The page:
When inflammation is correlated with low back pain, many individuals will seek affordable treatment that works with their hectic schedules. Non-surgical treatments can work around a person’s schedule and are cost-effective. Treatments like traction therapy, massage therapy, chiropractic care, physical therapy, and spinal decompression are all non-surgical treatments that utilize manual and mechanical manipulation to relieve people suffering from low back pain and reduce the effects of inflammation affecting the lower extremities. These non-surgical treatments can relieve many individuals after a few consecutive sessions and slowly reduce the inflammatory effects. The video above shows how non-surgical treatment can help restore the body while naturally reducing inflammatory outcomes in a personalized treatment plan.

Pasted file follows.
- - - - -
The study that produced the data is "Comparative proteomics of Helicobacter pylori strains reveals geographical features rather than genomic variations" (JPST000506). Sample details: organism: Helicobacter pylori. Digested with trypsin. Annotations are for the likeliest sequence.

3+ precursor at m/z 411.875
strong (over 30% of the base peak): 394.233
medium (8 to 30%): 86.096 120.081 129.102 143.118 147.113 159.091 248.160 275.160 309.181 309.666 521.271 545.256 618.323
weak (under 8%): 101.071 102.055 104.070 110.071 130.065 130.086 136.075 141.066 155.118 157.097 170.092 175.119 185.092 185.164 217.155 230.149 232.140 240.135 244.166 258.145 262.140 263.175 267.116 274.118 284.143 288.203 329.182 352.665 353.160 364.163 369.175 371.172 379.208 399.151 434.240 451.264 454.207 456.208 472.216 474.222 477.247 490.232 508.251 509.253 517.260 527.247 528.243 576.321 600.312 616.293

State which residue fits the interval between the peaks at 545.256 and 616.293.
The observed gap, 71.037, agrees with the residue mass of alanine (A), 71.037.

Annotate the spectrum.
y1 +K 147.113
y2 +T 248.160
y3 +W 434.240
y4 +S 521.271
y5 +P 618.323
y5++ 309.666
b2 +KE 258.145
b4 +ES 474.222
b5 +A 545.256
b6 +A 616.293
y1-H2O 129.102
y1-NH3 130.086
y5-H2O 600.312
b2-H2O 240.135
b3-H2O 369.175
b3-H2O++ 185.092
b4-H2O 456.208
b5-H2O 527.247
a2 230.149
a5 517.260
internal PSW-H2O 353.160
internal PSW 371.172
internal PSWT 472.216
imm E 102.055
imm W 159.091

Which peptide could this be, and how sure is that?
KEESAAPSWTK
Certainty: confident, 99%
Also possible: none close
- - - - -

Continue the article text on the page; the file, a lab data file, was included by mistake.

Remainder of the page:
How Traction Reduces Inflammation
When it comes to treating low back pain correlating with inflammation, traction therapy, a form of non-surgical treatment, can be beneficial in reducing these pain-like issues. The pain specialist first assesses individuals with inflammation correlating with low back pain as they note where the pain affects them in their bodies. Afterward, they will be strapped into a traction machine, gently pulling their spines to reduce pain involving the aggravated nerves and muscles. The intervertebral discs will also be increased during traction to improve the spinal disc height. (Andersson, Schultz, & Nachemson, 1983) This allows the affected nerve roots to stop pain signals from affecting the lower extremities and promote healing. Traction therapy can even decompress the nucleus pulposus, one of the effects of low back pain, by pulling it back to its original position. (Ramos & Martin, 1994) This, in turn, reduces the inflammatory effects and allows the body to heal itself naturally.
Traction Therapy Restoring Quality Of Life